Banks, who did tours in Afghanistan and Bosnia, drives us down a pothole-riddled dirt road. I recognize the road. It’s where I jogged every day between seven and 10 kilometres at 5 a.m. while on basic training.

Banks is taking me to a Forward Operating Base (FOB) where approximately 266 infantry reservists are camped out.

“We are doing raids. Offensive training. When they (soldiers) arrived last night there was no rest. We pushed them across that line of departure at 5 a.m.,” said Lieutenant Colonel Bruce Mair from inside a command post tent where officers are milling about and looking over maps.

Reservists are part-time soldiers who serve generally one night a week, one weekend a month and a few weeks in the summer. Mair has been a reservist for 29 years and in the civilian world serves as a police officer.

Reserve units primarily respond to domestic situations, like ice storms or blackouts. However, they are trained for combat and many members have gone overseas to serve with the regular force in Bosnia and Afghanistan.

March 2, 2016

Erwin Rommel – Infantry Attacks During World War 1 I WHO DID WHAT IN WW1?

Filed under: Europe, History, Military — Tags: , , , , — Nicholas @ 02:00

Published on 29 Feb 2016

Erwin Rommel’s book Infantry Attacks in our Amazon Store: http://bit.ly/RommelAttacks (Affiliate Link)

Erwin Rommel had his baptism of fire during the initial offensives of World War 1 on the Western Front. His fearlessness and daring actions made him rise through the ranks quickly. When the German infantry tactics changed and the new Stormtrooper regiments were built, Rommel was the kind of officer needed. During the war in Romania and the battles of Italy he distinguished himself and already started building his legendary reputation that followed him into World War 2 as the Desert Fox.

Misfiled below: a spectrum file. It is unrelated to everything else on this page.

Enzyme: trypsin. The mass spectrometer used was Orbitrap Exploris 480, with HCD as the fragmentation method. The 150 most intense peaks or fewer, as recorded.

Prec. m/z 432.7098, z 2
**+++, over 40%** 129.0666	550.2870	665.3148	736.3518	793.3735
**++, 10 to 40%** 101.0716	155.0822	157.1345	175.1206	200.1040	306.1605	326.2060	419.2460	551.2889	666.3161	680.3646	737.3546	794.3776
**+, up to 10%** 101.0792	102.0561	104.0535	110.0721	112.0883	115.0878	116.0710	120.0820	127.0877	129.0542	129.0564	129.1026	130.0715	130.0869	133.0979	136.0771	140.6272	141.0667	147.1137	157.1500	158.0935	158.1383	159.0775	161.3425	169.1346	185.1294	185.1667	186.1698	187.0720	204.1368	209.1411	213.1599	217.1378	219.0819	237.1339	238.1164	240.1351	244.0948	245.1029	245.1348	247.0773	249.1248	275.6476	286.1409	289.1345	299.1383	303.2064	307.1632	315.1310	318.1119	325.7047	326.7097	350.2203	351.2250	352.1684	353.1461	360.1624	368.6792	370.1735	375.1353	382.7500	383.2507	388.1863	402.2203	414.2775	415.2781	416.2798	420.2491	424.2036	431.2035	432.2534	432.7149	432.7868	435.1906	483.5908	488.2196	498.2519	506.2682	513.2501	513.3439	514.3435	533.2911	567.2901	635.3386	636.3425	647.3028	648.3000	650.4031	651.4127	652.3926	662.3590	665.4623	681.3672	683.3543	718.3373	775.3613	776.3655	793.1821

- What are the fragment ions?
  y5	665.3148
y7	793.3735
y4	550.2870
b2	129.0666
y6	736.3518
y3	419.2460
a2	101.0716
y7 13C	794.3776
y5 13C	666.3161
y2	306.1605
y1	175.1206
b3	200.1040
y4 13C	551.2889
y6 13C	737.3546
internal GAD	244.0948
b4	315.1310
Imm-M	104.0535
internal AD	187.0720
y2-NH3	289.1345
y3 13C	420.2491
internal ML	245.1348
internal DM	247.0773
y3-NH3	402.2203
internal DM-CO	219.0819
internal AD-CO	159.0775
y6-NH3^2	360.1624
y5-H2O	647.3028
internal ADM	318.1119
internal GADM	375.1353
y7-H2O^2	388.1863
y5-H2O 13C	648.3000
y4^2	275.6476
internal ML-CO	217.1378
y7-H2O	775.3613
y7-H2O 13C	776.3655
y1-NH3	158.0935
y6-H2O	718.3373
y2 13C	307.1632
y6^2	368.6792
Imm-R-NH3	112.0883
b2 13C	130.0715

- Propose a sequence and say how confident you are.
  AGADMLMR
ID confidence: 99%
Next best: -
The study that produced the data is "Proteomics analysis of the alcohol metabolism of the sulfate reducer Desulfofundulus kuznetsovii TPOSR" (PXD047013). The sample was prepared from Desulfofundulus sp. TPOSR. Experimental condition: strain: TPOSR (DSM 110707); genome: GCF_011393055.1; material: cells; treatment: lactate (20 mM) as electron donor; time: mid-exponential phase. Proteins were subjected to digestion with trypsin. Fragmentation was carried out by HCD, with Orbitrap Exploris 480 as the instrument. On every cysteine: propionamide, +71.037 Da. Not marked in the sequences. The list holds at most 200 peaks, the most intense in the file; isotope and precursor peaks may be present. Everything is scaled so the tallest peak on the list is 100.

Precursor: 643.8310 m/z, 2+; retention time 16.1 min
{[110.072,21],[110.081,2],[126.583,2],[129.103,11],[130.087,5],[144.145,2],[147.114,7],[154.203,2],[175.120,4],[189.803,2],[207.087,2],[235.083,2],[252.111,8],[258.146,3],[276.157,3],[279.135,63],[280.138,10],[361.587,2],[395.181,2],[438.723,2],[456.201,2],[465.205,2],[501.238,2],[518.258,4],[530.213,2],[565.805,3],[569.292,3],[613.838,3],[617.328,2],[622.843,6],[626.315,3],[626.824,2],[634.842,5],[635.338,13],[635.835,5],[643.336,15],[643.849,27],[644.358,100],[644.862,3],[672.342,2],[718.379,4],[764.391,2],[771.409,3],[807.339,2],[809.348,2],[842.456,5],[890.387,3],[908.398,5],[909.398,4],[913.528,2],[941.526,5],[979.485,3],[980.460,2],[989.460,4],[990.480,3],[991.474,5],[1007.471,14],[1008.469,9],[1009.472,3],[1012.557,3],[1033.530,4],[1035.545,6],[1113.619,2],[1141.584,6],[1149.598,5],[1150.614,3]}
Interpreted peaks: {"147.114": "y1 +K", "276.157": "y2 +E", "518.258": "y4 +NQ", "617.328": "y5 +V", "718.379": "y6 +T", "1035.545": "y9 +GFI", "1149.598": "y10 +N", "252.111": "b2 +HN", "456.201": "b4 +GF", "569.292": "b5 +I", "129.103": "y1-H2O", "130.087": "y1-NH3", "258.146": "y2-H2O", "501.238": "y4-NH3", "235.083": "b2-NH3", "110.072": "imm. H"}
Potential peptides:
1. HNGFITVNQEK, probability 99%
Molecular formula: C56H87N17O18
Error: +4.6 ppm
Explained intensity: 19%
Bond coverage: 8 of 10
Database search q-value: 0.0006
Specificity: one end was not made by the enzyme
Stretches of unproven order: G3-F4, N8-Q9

February 22, 2016

Trench Raid Tactics – Into The Abyss I THE GREAT WAR – Special feat. InRangeTV

Filed under: Europe, History, Military — Tags: , , , — Nicholas @ 02:00

Published on 20 Feb 2016

Check out Ian and Karl’s video about WW1 melee weapons: https://www.youtube.com/watch?v=EIGIBJeRfnQ

Check out Ian’s and Karl’s channel: https://www.youtube.com/c/inrangetvshow

Trench raids resulted in the most brutal form of close quarter combat in World War 1. Armed with melee weapons and hand grenades, soldiers would fight each other to the death. But raiding parties and their tactics soon became more sophisticated and changed the conduct of war dramatically. This is the first part of a small series of the evolution of combat in the trenches for the centennial of the Battle of Verdun.

February 12, 2016

QotD: Military developments from 1870 onwards

Filed under: Europe, History, Military, Quotations, Technology — Tags: , , , , , — Nicholas @ 01:00

The period of Colonial expansion coincided with three major developments in weapon-power: the general adoption of the small-bore magazine rifle, firing smokeless powder; the perfection of the machine gun; and the introduction of quick-firing artillery.